The August sky outside my window is a shade of royal blue. White, cottony blobs of clouds float in that vast blueness. In the countryside of West Bengal, soon kash flowers will start to bloom, announcing the arrival of Durga Puja, one of the most celebrated festivals among the Bengali.

Even though I spent the first few years of my life in Guptipara, a small rural town in the Hooghly district of West Bengal, the more conscious memories of my childhood are engraved in the soils and air of Durgapur, my present hometown. Durgapur being a city, you won’t probably see sprawling kash fields by the riverside. So, for me the arrival of Durga Puja in Durgapur was marked by the bright blue skies filled with blobs of white clouds. To this day, the sight makes my heart leap with joy, because it is associated with my childhood. It reconnects me to my past.

My fascination for the white, cottony clouds date back to when I was four or five. At the time we were still in Guptipara. We lived in a house which was home to a big, joint family. Our family had to itself two bedrooms, a kitchen, a bathroom separate from the house, a well for drinking water and lots and lots of trees: wood-apple, litchi, mango, jackfruit, banana plantation and teak. There was big yard surrounding the house on three sides.

All our neighbours had the same surname. The ones on our left were especially close to us. My mother says the grandpa-like figure of that house loved me a lot and I spent a lot of time with him. One day, I walked up to their house, attracted by a blobby, white mass on the ground next to their verandah. There was no one watching me at the time. I knelt down beside the white mass – it resembled the clouds up in the sky that I loved to watch. The clouds have descended to the ground! Wow!

I checked to see if anyone was looking and sheepishly touched the whiteness. It felt wet. Suddenly, someone came and said, “That’s shaving foam, sweetheart. Go wash your hands, it is dirty!”

Eww! Gross!

As I write this, I feel numbly certain that this incident had happened but I can’t exactly be sure that it happened the way I am writing. Was there really no one around at first? I have a feeling that I was indeed alone. Did someone actually tell me that it was shaving foam, or did I realize it myself? Again, I am not sure. There are memories like this embedded in the cells of my brain of whose existence I am vaguely, at times seriously convinced of, but can’t bet on them.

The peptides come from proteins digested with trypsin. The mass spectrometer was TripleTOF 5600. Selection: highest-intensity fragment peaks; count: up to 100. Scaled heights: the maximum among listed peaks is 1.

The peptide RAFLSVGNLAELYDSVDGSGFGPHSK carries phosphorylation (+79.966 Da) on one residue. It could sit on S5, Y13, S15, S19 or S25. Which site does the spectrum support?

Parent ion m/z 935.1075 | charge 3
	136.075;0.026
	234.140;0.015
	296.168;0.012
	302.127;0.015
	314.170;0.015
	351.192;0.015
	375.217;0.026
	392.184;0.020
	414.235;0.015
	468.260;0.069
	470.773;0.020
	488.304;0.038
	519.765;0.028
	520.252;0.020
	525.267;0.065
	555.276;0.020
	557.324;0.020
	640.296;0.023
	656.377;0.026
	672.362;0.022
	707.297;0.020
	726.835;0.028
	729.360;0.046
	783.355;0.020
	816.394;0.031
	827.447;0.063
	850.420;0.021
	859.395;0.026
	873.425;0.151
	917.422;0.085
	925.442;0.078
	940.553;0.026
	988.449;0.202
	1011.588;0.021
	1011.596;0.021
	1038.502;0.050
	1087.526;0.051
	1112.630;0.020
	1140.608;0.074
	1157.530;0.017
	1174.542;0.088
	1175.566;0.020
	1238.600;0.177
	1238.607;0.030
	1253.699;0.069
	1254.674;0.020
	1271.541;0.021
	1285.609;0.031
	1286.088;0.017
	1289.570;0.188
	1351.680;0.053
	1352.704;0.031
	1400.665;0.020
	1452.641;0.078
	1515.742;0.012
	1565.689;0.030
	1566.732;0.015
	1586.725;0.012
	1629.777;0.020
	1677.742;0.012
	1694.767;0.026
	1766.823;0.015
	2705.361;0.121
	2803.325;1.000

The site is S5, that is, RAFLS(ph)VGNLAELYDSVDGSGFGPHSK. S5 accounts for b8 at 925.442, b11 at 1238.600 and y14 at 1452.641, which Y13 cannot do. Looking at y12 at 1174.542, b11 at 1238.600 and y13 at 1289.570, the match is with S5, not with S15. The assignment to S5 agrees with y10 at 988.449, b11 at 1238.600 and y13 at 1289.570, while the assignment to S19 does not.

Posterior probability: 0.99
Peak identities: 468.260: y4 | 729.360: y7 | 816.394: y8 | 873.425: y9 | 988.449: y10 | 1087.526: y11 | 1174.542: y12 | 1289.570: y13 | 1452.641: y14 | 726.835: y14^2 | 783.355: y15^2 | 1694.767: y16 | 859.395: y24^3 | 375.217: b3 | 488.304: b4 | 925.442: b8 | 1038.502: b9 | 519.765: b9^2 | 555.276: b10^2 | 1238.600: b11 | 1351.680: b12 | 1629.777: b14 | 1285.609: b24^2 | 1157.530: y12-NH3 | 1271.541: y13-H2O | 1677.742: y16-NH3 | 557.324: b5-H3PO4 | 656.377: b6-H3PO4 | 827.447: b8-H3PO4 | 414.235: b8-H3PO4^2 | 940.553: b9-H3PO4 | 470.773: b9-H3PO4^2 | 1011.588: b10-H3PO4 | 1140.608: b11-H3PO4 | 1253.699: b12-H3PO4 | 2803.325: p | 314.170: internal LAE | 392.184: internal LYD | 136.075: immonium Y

Do I really remember things as they happened? Or is it some dream that I believe to be a memory? These anomalies bite at the back of the writer’s mind; she wants the truth. She wants to see through the sepia-tinted lens of time and find out what little Arpita loved to do, who she played with, what she played with.

At times, I am certain of the events that occurred, but cannot point them to any particular year. I have tried asking my mother, but her memory is weaker than mine with respect to such anecdotes. She is one happy little woman who is content with the present. I have never seen her speak to us about the past nostalgically. Even when I ask her about it, she is factual about what she remembers. I do not see any hint of the sentimentality in her that according to poets, are associated with memories.

My father wasn’t exactly there when I was growing up – when we were in Guptipara, he stayed in Durgapur, manning our medicine shop, visiting us once a month. Even after we came to Durgapur, I saw very little of him as he was at the shop the whole day.

The only persons who might have told me about the first few years of my life, my paternal grandparents, are dead. I lost both of them before I was ten. I will revisit their story in a subsequent chapter.

Sometimes I feel sad, not being able to construct the first few years of my life. Somehow for me, understanding the past holds the key to understanding myself in the present. I can’t accept that those years have simply slipped off my cognition, alive only through some feeble memories on whose authenticity I am not sure I can rely.

Perhaps that is why I look for the broken toys in the few old family pictures we have, because they bring back memories of something that had been, something more tangible than my fading memory.

Copyright © 2015 Arpita Pramanick. All rights reserved. 

Note: This essay is part of an upcoming anthology. To read my fiction pieces, please check out the Short Stories on this blog. You may also buy my Kindle ebook, Bound by Life on Amazon. It is available for only $0.99 until 19th August, 2015.